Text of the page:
Used properly, beta-blockers boost accuracy of coronary CTA

2012 09 26 09 16 17 94 Blood Pressure Molecule 70

The correct use of beta-blockers for coronary CT angiography (CTA) can reduce heart rate efficiently without increased complications, and oral beta blockade may be more effective than intravenous administration, a large German study has found.

"Adequate image quality is a crucial requirement for sufficient diagnostic accuracy in coronary CTA. Heart rate critically influences image quality, and current guidelines recommend a heart rate ideally lower than 60 beats per minute (bpm)," noted lead author Dr. Johannes Rixe, from the department of cardiology and angiology at the University Hospital of Giessen and Marburg, Germany. "Premedication with beta-blocking agents is commonly used to lower the heart rate for coronary CTA, but there is insufficient data about the effectiveness and safety of beta-blocker use for this purpose."

The aim of the study he presented at the 2012 annual meeting of the European Society of Cardiology (ESC) in Munich was to analyze the clinical practice of beta-blockade for coronary CTA on the basis of a large-scale registry. Ten experienced centers submitted patient characteristics and procedural parameters of patients undergoing coronary CTA to the German Cardiac CT Registry using a Web-based electronic submission interface. A total of 3,483 individuals were analyzed regarding the use of beta-blockers to lower heart rate, procedural data and peri-procedural complications.

Of these patients (mean age 60 ± 12 years, 37% women), 2,653 (76%) received beta-blocking agents. About 65% of patients received only IV beta-blockers, 27% only oral beta-blockers, and 10% received both IV and oral beta-blockers, according to Rixe.

The mean heart rate during the CT scan was 59.5 ± 9 bpm. It was slightly higher for patients with beta-blockers (59.7 ± 8.4 bpm) than for patients without (59 ± 10.7 bpm, p < 0.0001). Oral beta-blockade (mean heart rate 56.4 ± 7.8 bpm) was associated with significantly lower heart rates than IV beta blockade (60.7 ± 8.6 bpm, p < 0.001 for both) or combined oral and IV beta-blockade (62.2 ± 6.7 bpm, p < 0.0001).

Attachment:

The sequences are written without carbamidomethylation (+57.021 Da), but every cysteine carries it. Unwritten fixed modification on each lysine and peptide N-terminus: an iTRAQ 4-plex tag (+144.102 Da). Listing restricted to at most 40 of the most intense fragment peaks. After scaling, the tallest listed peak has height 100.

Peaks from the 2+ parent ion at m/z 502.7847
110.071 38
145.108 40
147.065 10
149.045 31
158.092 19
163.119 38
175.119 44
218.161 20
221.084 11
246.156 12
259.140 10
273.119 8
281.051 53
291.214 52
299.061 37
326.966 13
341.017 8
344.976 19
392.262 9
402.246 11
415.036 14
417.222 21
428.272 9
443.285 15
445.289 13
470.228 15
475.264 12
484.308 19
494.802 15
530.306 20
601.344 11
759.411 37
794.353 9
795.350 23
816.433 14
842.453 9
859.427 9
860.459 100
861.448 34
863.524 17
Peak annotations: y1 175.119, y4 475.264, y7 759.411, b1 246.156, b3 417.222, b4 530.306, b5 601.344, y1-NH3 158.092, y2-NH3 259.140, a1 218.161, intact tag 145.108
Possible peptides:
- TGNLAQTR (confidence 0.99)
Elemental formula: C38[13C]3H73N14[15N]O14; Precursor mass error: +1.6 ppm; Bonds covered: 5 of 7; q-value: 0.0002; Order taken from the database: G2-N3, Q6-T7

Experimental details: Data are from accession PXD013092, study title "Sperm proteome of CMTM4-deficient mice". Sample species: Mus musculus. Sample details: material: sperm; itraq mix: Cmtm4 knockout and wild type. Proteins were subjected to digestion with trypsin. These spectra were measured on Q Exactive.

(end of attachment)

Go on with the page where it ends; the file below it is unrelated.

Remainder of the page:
The rate of patients with all vessels fully evaluable was higher in those receiving beta-blockers (96.2% versus 94.5%, p < 0.05), and stenoses > 50% could be ruled out more frequently (40.1% vs. 32.6%, p < 0.001), suggesting better image quality in patients on beta-blockade, he pointed out. Procedure-related complications occurred in 37 patients (1.1% of all patients), comprising mostly extravasation injury (0.5% of patients), and they were not different between groups. Symptomatic bradycardia was not observed.

The German cardiac CT registry monitors CTA radiation exposure and contributory factors. It began on 1 July 2009 and by May 2011 there were 4,000 enrolled patients, of whom about 60% were men. The average age was 60.2 years and 66% were outpatients. Around 60% of the patients suffered from angina pectoris. The plan is to expand the national database into a European cardiac CT registry.

Coronary CTA should not be used for screening, but can be a reasonable alternative to invasive angiography to rule out coronary artery stenoses provided it is performed on selected patients by experts using adequate equipment, according to Dr. Stephan Achenbach, also from the University of Giessen.

He told ESC attendees that for a diagnostic test to be useful, it must be accurate (not missing a patient with disease), have prognostic value (negative test: good prognosis), and be safe and "economically reasonable." Overall, coronary CT fulfills these requirements, but radiation dose remains a concern. The mean dose among 4,000 or so patients in the German registry was 5.3 mSv. This can be minimized by ECG pulsing, prospective triggering, and iterative reconstruction, he noted.

In the MEDIC (multicenter evaluation in dual source CT in patients with intermediate likelihood of coronary artery disease) trial involving 415 patients from international sites, only 18 out of 5,777 segments were not evaluable. In six of the 415 patients, there were one or more not-evaluable segments (1.4%), Achenbach said, whose full presentation can be viewed by clicking here.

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